PSG Congress passes resolution for expanded accessibility for students

PSG Congress is recommitting on the current standardized policy for the University to allow students to attend remotely if they have a legitimate reason.

Left%3A+Photo+courtesy+of+U.J.+Bhowmik%2C+the+Professional+Student+Government+%28PSG%29+president.+Right%3A+Photo+courtesy+of+Victoria+Anderson%2C+the+PSG+vice+president.

Left: Photo courtesy of U.J. Bhowmik, the Professional Student Government (PSG) president. Right: Photo courtesy of Victoria Anderson, the PSG vice president.

by Roque Wood-Sinclair and Smile Tongkaw

The University of Minnesota’s Professional Student Government (PSG) Congress convened on Nov. 17, and unanimously passed a resolution titled, “Resolution Amending the Policy on Makeup Work for Legitimate Absences,” which aimed to help professional students gain more flexibility in attending classes in-person or online both during and following the pandemic.
During her candidacy for PSG President, Ujjoyini Bhowmik said she ran to boost accessibility for students.
“We saw that the University was able to provide education remotely,” Bhowmik said. “We also saw a gap.”
Bhowmik said the gap appeared to her when she became sick for two weeks as an undergraduate student in 2019. She said she missed lectures she needed to attend and her professors did not provide recordings.
“I was not well enough to get up and go to class, but I was definitely well enough to turn on my laptop and attend it from home,” Bhowmik said.
University mechanical engineering student Riley ​​Mathiasen is currently attending classes completely online due to a family member who has an autoimmune disease.
“Some of my classes were offered online, and some I arranged accommodations with professors to be able to complete their class remotely,” Mathiasen said.
The policy that is currently in place has put more responsibility on students to either record the class themselves, ask other students to record for them or watch them at night.
“We wanted a standardized policy around the University to allow students to attend remotely, if they had a legitimate reason,” Bhowmik said.
Some professional students said some of their professors will record and allow students to attend remotely, but some do not. However, Bhowmik said, students would benefit from class recordings and synchronous options if they get sick from COVID-19.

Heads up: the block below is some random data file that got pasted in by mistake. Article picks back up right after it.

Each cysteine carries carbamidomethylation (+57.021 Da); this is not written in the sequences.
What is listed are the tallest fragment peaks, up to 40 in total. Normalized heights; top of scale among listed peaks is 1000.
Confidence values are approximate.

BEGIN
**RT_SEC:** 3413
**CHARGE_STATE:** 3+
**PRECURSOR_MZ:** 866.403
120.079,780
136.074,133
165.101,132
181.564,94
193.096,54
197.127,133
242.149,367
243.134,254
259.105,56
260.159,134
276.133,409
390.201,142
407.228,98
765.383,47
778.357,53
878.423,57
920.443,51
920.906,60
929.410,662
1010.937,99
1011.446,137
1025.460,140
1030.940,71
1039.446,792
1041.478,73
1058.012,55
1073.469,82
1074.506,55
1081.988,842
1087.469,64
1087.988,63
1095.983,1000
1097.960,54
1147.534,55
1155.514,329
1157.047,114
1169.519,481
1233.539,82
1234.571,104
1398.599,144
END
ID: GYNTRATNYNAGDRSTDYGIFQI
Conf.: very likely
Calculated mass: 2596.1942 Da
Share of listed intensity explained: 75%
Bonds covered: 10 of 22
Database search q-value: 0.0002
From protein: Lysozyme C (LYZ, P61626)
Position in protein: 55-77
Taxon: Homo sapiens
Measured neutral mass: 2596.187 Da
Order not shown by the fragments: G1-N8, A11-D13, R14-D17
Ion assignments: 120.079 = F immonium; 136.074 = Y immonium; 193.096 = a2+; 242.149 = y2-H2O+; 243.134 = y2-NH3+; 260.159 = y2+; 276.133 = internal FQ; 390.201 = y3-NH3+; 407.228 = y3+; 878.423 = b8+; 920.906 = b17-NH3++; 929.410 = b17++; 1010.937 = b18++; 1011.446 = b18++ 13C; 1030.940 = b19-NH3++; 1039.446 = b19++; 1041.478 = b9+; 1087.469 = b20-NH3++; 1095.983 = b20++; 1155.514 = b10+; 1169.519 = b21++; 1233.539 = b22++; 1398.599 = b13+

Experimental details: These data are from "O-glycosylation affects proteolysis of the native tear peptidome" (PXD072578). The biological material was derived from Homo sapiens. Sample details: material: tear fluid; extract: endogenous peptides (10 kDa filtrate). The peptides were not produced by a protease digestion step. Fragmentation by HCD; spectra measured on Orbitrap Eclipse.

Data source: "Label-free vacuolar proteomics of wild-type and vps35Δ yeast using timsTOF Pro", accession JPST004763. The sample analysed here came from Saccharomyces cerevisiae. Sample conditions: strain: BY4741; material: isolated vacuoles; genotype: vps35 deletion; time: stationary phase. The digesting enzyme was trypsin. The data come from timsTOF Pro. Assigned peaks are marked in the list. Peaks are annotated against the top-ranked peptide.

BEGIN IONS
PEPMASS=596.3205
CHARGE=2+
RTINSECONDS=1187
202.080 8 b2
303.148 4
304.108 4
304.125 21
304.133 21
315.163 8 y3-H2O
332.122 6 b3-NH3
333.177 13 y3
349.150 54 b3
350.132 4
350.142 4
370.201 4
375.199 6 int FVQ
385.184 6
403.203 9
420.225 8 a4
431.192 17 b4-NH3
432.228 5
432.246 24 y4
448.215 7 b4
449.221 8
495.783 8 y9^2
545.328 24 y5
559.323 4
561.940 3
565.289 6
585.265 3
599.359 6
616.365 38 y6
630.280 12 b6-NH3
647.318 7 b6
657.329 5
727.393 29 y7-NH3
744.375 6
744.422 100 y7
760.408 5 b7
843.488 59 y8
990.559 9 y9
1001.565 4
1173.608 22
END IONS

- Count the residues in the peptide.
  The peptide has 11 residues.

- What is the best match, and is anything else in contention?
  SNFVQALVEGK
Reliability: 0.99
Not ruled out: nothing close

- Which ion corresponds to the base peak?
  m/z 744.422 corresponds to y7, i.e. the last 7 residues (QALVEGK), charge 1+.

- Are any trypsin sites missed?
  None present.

“Overall, I have had very positive experiences being one of the only students attending class remotely. However, I have only been in classes with lecture and discussion sessions this semester,” Mathiasen said. “I think it would be very hard to take classes with lab components remotely and still learn the concepts.”
PSG Vice President Victoria Anderson added, “We did connect with the needed stakeholders while trying to implement this policy within the University. And what’s really nice about [Bhowmik] and I, is because we have diverse programs. So between just the two of us, we have three different programs within the Professional Student Government, and also our executive board.”
Recently, the Minnesota Student Association (MSA) passed the same PSG resolution in the University’s Student Affairs Committee and then brought it to the Forum body. The resolution was tabled by MSA to make more changes.
“I think what the [biggest] concern for us was just to ensure that there is accessibility for people who are sick, and people who are mothers who can’t attend classes sometimes, because they’re running late in a snowstorm, and they’re trying to pick up their kid from childcare,” Anderson said. “There’s so many different perspectives and diverse opinions that we can take into consideration.”
Zach Robole is a second-year at the University’s Law School, who is in favor of the resolution and said he would benefit from the expanded accessibility.

“My wife and I had our first son over this past summer. It’s really been great and overall he is a very healthy baby,” he said. “However, he started daycare right around the time that I returned to classes in September, and since then, he has been, shall I say, building his immune system and constantly seems to have a cold or worse.”

The creators of the resolution say they hope it will allow for students to be more comfortable taking advantage of online learning while taking care of themselves during the pandemic. In addition, the resolution aims to help professors take care of themselves as well, by holding the lecture online instead of in person due to health concerns.

“If this resolution was in place, my wife and I would not need to scramble to decide what to do if we were to wake up and find my son too sick to go into daycare. It would be somewhat silly for me to ask my wife to wait at home or figure something out with her employer while I drove up to campus for an hour and then came back home,” Robole said. “I think any professional student can attest to how far behind you can feel after missing just one class.”